“I hate James. I wish he would quit.”
I read that in an email of one of my co-workers. He accidentally sent it to me but it was intended for another co-worker. They hated me.
I wanted to quit. But I was depressed and I needed the money.
I asked my neighbor. Would your firm hire me?
He sort of looked at me like he didn’t know what to say. You need experience, he said.
And then I did get fired. And then I was cut off from everyone.
I would take long walks at 4 in the morning. Manhattan is bordered by Battery Park City, then Battery Park, then Water Street. Then Chinatown, then the Lower East Side, and then I would circle back to my house.
That took up two hours. What next?
I didn’t even want to spend time with my kids. Because I thought I would be nothing but a failure for them.
I came from nothing. I was going back to nothing. I was going back to worse than nothing, I thought.
And I felt specifically “lost” because I felt kicked out of the tribe. For millions of years, primates need to be part of a tribe or we feel lost. We feel unsafe, like the predators will catch us.
So our stress levels spike out of control, even though the only predators now are in our own mind.
The mind-predators are just as real.
I couldn’t change my reality in a day. If I’m lost today, I’m still going to be “lost” tomorrow.
But I started to realize it was my choice.
That the direction I was going in was my choice. And direction determines destination.
I needed to get back into the tribe. I needed to feel like I belonged to something, to anything.
So I made “being a member of the tribe” part of my habit.
Every day I would read from four different books. A quality fiction book (to improve my writing). A non-fiction book (to learn). A book about games (because games and play are the foundations for almost all of civilization and learning). And a thriller (because sometimes I need to escape).
The newspapers would just make me anxious. So I avoided news. But reading 10% a day from each of the four books above means I’d finish 4 books (at least) every ten days. That’s 146 books a year.
Since most people don’t read anything, that’s 146 books more than anyone else. Which means I could then teach, sell, create, flourish, more than anyone else.
That’s also 1460 books a decade. Or 2,200 books since I started doing this.
Each book is the entire curated life of the author, put into 200–300 pages. All of his or her best thoughts.
I’ve now lived those 2200 lives, side by side with my favorite authors.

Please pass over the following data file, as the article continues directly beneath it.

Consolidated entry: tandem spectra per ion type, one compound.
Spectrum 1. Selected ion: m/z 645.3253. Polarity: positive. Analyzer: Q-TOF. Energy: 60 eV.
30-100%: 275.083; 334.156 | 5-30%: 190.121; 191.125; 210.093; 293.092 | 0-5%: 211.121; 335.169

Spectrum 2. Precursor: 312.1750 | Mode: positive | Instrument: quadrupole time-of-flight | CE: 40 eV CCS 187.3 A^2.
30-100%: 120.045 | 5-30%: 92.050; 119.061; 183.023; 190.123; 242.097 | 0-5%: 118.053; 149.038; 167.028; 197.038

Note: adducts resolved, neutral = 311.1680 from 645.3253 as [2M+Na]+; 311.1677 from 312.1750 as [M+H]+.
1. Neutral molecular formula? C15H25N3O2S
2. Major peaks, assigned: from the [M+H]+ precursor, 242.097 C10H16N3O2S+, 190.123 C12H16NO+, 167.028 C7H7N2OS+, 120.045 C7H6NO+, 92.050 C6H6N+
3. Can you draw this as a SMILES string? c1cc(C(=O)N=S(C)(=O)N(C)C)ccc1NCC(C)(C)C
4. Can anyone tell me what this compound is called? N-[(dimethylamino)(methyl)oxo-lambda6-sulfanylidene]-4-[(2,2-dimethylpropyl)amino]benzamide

When I was at my lowest I went to the Berkshire Hathaway annual meeting. It’s Warren Buffett’s meeting of his shareholders.
I’m not a shareholder. And my initial goal was to go there and write a negative article about it. But I wrote the opposite.
Initially I felt jealous of people there. So many rich, successful people. What was I doing here?
And then someone asked Warren Buffett what his definition of success was.
He said: Count the number of people who love you.
He said: And to be loved, you have to be lovable.
How can you be lovable?
Be more kind than you have to each day.
Help at least one person a day.
Reach out unexpectedly to a friend each day.
I started doing all of these things. After a few months I realized I wasn’t by myself anymore.
And then more things started to happen. People were reaching out to me. They wanted to be part of MY tribe. To be my friend. To work with me. To share opportunities with me.
Just a few months earlier I had been sick in bed with depression and worse.
Now I was in a tribe. Now I had friends. Now I had people to talk to and learn from and exchange ideas with. And together, help the world.
Warren Buffett’s answer is funny because it’s a metric like any other (money in bank, Facebook likes, Instagram followers, etc) but it put me on the right path:
Love others in order to love yourself.
Here are the guidelines I use for being authentic:
A) If it’s not a HELL YEAH, it’s a “no”.
If you can’t say “No”, then nobody will ever trust that your “Yes” comes from the deepest part of you. Which it must.
B) Write down every day things that I feel vulnerable about.
I was doing this forever but then Susan David, author of Emotional Agility told me something fascinating:
If you write down JUST ONCE, all the things you are vulnerable about, then six months later, when compared with a control group, the people who were vulnerable had higher levels of happiness.
I don’t know if I am a happy person. But I write down every day what I am feeling vulnerable about (stresses about jobs, love, children, friends, partners, etc) and I know my sense of well-being and what I can handle in life has risen considerably. It’s like a super power.
It’s a secret way of making yourself Graceful. Royalty is graceful. In our modern world, this is how you get modern royalty.
C) Choose the people who get to choose what I do.
I wrote a book, “Choose Yourself”. But along the way, sometimes other people have to choose you: for a job, for a promotion, for a sale, etc.
But always choose who you deal with. Who you give power to. This is the way of reclaiming power over your own life.
This takes time. But it’s not a goal. It’s a direction. It’s a theme of living life. I wanted to be a part of the tribe that “Chooses themselves”.
Now I’m part of that tribe.
But in a tribe, every day you have to contribute, and you have to stay healthy, and you have to learn, and you have to help people flourish.
And then by the time you die, the entire tribe will send smoke to the sun in honor of you.
(and, if nothing else, there’s a pile of 1 million balls in Washington DC you can jump in)